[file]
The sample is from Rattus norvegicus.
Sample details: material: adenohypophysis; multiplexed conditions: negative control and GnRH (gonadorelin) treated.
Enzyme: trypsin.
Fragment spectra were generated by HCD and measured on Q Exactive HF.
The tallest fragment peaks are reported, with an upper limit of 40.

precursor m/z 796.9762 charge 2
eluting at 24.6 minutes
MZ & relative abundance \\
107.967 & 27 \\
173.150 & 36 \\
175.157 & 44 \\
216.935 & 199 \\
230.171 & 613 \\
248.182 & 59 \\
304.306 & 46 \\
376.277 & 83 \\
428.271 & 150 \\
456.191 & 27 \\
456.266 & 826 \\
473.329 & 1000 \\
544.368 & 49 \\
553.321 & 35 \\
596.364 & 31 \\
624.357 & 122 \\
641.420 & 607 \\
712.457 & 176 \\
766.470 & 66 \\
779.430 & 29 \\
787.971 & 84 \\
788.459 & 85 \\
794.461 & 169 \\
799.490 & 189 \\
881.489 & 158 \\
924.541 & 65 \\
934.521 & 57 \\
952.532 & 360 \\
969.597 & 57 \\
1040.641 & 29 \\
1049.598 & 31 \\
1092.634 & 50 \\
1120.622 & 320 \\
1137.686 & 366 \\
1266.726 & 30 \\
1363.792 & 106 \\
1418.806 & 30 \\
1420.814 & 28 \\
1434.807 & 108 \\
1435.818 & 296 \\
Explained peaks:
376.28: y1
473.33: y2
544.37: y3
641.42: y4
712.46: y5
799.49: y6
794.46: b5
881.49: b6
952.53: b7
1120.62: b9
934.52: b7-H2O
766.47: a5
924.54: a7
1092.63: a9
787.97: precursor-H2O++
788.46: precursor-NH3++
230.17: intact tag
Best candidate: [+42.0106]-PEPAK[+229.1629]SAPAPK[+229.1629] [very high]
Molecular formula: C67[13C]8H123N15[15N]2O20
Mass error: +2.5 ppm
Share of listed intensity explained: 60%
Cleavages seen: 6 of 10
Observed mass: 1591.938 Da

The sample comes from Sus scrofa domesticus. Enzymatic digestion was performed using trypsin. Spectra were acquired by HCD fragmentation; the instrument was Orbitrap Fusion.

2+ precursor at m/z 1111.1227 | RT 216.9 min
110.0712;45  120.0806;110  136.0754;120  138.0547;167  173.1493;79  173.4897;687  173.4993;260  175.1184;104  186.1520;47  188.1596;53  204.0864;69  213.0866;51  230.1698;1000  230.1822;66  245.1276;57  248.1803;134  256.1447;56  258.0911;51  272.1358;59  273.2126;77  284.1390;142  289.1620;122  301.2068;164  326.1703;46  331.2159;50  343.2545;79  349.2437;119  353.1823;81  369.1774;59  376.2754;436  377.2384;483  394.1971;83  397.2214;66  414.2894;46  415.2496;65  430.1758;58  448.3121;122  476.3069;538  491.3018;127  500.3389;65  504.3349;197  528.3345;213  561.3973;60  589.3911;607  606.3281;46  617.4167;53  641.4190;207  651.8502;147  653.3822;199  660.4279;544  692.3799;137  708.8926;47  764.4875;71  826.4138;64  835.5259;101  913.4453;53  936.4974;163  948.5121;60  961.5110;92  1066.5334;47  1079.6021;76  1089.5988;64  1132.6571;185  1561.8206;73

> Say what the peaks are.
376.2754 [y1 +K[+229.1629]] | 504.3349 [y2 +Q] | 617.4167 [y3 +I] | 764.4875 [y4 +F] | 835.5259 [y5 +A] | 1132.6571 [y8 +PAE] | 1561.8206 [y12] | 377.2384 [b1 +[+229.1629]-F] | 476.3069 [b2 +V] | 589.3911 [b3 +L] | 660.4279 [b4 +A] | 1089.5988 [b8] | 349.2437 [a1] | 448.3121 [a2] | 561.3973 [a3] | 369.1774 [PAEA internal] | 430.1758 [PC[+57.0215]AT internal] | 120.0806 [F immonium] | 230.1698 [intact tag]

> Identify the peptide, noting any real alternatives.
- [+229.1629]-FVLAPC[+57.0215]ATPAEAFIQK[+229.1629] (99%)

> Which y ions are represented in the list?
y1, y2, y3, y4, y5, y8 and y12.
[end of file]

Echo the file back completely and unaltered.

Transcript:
The sample is from Rattus norvegicus.
Sample details: material: adenohypophysis; multiplexed conditions: negative control and GnRH (gonadorelin) treated.
Enzyme: trypsin.
Fragment spectra were generated by HCD and measured on Q Exactive HF.
The tallest fragment peaks are reported, with an upper limit of 40.

precursor m/z 796.9762 charge 2
eluting at 24.6 minutes
MZ & relative abundance \\
107.967 & 27 \\
173.150 & 36 \\
175.157 & 44 \\
216.935 & 199 \\
230.171 & 613 \\
248.182 & 59 \\
304.306 & 46 \\
376.277 & 83 \\
428.271 & 150 \\
456.191 & 27 \\
456.266 & 826 \\
473.329 & 1000 \\
544.368 & 49 \\
553.321 & 35 \\
596.364 & 31 \\
624.357 & 122 \\
641.420 & 607 \\
712.457 & 176 \\
766.470 & 66 \\
779.430 & 29 \\
787.971 & 84 \\
788.459 & 85 \\
794.461 & 169 \\
799.490 & 189 \\
881.489 & 158 \\
924.541 & 65 \\
934.521 & 57 \\
952.532 & 360 \\
969.597 & 57 \\
1040.641 & 29 \\
1049.598 & 31 \\
1092.634 & 50 \\
1120.622 & 320 \\
1137.686 & 366 \\
1266.726 & 30 \\
1363.792 & 106 \\
1418.806 & 30 \\
1420.814 & 28 \\
1434.807 & 108 \\
1435.818 & 296 \\
Explained peaks:
376.28: y1
473.33: y2
544.37: y3
641.42: y4
712.46: y5
799.49: y6
794.46: b5
881.49: b6
952.53: b7
1120.62: b9
934.52: b7-H2O
766.47: a5
924.54: a7
1092.63: a9
787.97: precursor-H2O++
788.46: precursor-NH3++
230.17: intact tag
Best candidate: [+42.0106]-PEPAK[+229.1629]SAPAPK[+229.1629] [very high]
Molecular formula: C67[13C]8H123N15[15N]2O20
Mass error: +2.5 ppm
Share of listed intensity explained: 60%
Cleavages seen: 6 of 10
Observed mass: 1591.938 Da

The sample comes from Sus scrofa domesticus. Enzymatic digestion was performed using trypsin. Spectra were acquired by HCD fragmentation; the instrument was Orbitrap Fusion.

2+ precursor at m/z 1111.1227 | RT 216.9 min
110.0712;45  120.0806;110  136.0754;120  138.0547;167  173.1493;79  173.4897;687  173.4993;260  175.1184;104  186.1520;47  188.1596;53  204.0864;69  213.0866;51  230.1698;1000  230.1822;66  245.1276;57  248.1803;134  256.1447;56  258.0911;51  272.1358;59  273.2126;77  284.1390;142  289.1620;122  301.2068;164  326.1703;46  331.2159;50  343.2545;79  349.2437;119  353.1823;81  369.1774;59  376.2754;436  377.2384;483  394.1971;83  397.2214;66  414.2894;46  415.2496;65  430.1758;58  448.3121;122  476.3069;538  491.3018;127  500.3389;65  504.3349;197  528.3345;213  561.3973;60  589.3911;607  606.3281;46  617.4167;53  641.4190;207  651.8502;147  653.3822;199  660.4279;544  692.3799;137  708.8926;47  764.4875;71  826.4138;64  835.5259;101  913.4453;53  936.4974;163  948.5121;60  961.5110;92  1066.5334;47  1079.6021;76  1089.5988;64  1132.6571;185  1561.8206;73

> Say what the peaks are.
376.2754 [y1 +K[+229.1629]] | 504.3349 [y2 +Q] | 617.4167 [y3 +I] | 764.4875 [y4 +F] | 835.5259 [y5 +A] | 1132.6571 [y8 +PAE] | 1561.8206 [y12] | 377.2384 [b1 +[+229.1629]-F] | 476.3069 [b2 +V] | 589.3911 [b3 +L] | 660.4279 [b4 +A] | 1089.5988 [b8] | 349.2437 [a1] | 448.3121 [a2] | 561.3973 [a3] | 369.1774 [PAEA internal] | 430.1758 [PC[+57.0215]AT internal] | 120.0806 [F immonium] | 230.1698 [intact tag]

> Identify the peptide, noting any real alternatives.
- [+229.1629]-FVLAPC[+57.0215]ATPAEAFIQK[+229.1629] (99%)

> Which y ions are represented in the list?
y1, y2, y3, y4, y5, y8 and y12.